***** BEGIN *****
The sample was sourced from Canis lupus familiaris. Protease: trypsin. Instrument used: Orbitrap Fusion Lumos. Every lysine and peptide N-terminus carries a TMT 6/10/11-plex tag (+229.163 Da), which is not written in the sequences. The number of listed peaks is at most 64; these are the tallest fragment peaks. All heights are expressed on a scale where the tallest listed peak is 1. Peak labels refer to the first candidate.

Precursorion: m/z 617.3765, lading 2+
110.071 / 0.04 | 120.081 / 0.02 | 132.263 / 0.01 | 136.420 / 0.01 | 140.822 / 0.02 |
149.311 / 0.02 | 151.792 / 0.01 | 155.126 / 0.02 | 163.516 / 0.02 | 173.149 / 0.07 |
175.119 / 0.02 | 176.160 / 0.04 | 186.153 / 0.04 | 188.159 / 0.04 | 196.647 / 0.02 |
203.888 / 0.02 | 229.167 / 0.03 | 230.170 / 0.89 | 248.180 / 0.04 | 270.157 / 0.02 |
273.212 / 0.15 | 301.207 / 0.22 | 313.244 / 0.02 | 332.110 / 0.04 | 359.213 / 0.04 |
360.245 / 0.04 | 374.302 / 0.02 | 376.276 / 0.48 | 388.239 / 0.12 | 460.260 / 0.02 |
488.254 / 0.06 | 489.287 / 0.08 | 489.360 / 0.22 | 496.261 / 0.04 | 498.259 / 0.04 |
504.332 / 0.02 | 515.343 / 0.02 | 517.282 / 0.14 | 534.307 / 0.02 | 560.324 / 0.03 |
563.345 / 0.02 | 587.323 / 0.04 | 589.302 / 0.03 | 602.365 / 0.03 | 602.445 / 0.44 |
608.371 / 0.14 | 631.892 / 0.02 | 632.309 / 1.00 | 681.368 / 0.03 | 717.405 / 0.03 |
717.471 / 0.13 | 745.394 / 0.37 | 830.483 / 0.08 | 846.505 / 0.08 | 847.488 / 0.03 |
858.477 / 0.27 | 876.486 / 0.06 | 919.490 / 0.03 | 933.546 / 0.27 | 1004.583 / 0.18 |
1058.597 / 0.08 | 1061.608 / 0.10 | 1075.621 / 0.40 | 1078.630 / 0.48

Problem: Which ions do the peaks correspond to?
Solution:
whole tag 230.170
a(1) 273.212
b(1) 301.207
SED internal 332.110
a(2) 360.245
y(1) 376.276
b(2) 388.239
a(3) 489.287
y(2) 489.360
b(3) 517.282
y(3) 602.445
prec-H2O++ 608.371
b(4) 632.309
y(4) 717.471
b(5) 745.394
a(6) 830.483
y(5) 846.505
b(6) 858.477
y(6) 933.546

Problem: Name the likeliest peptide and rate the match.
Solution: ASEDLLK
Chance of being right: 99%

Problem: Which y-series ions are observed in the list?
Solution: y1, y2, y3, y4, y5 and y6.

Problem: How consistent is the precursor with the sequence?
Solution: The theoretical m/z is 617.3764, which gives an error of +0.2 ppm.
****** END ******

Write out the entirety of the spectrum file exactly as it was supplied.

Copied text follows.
The sample was sourced from Canis lupus familiaris. Protease: trypsin. Instrument used: Orbitrap Fusion Lumos. Every lysine and peptide N-terminus carries a TMT 6/10/11-plex tag (+229.163 Da), which is not written in the sequences. The number of listed peaks is at most 64; these are the tallest fragment peaks. All heights are expressed on a scale where the tallest listed peak is 1. Peak labels refer to the first candidate.

Precursorion: m/z 617.3765, lading 2+
110.071 / 0.04 | 120.081 / 0.02 | 132.263 / 0.01 | 136.420 / 0.01 | 140.822 / 0.02 |
149.311 / 0.02 | 151.792 / 0.01 | 155.126 / 0.02 | 163.516 / 0.02 | 173.149 / 0.07 |
175.119 / 0.02 | 176.160 / 0.04 | 186.153 / 0.04 | 188.159 / 0.04 | 196.647 / 0.02 |
203.888 / 0.02 | 229.167 / 0.03 | 230.170 / 0.89 | 248.180 / 0.04 | 270.157 / 0.02 |
273.212 / 0.15 | 301.207 / 0.22 | 313.244 / 0.02 | 332.110 / 0.04 | 359.213 / 0.04 |
360.245 / 0.04 | 374.302 / 0.02 | 376.276 / 0.48 | 388.239 / 0.12 | 460.260 / 0.02 |
488.254 / 0.06 | 489.287 / 0.08 | 489.360 / 0.22 | 496.261 / 0.04 | 498.259 / 0.04 |
504.332 / 0.02 | 515.343 / 0.02 | 517.282 / 0.14 | 534.307 / 0.02 | 560.324 / 0.03 |
563.345 / 0.02 | 587.323 / 0.04 | 589.302 / 0.03 | 602.365 / 0.03 | 602.445 / 0.44 |
608.371 / 0.14 | 631.892 / 0.02 | 632.309 / 1.00 | 681.368 / 0.03 | 717.405 / 0.03 |
717.471 / 0.13 | 745.394 / 0.37 | 830.483 / 0.08 | 846.505 / 0.08 | 847.488 / 0.03 |
858.477 / 0.27 | 876.486 / 0.06 | 919.490 / 0.03 | 933.546 / 0.27 | 1004.583 / 0.18 |
1058.597 / 0.08 | 1061.608 / 0.10 | 1075.621 / 0.40 | 1078.630 / 0.48

Problem: Which ions do the peaks correspond to?
Solution:
whole tag 230.170
a(1) 273.212
b(1) 301.207
SED internal 332.110
a(2) 360.245
y(1) 376.276
b(2) 388.239
a(3) 489.287
y(2) 489.360
b(3) 517.282
y(3) 602.445
prec-H2O++ 608.371
b(4) 632.309
y(4) 717.471
b(5) 745.394
a(6) 830.483
y(5) 846.505
b(6) 858.477
y(6) 933.546

Problem: Name the likeliest peptide and rate the match.
Solution: ASEDLLK
Chance of being right: 99%

Problem: Which y-series ions are observed in the list?
Solution: y1, y2, y3, y4, y5 and y6.

Problem: How consistent is the precursor with the sequence?
Solution: The theoretical m/z is 617.3764, which gives an error of +0.2 ppm.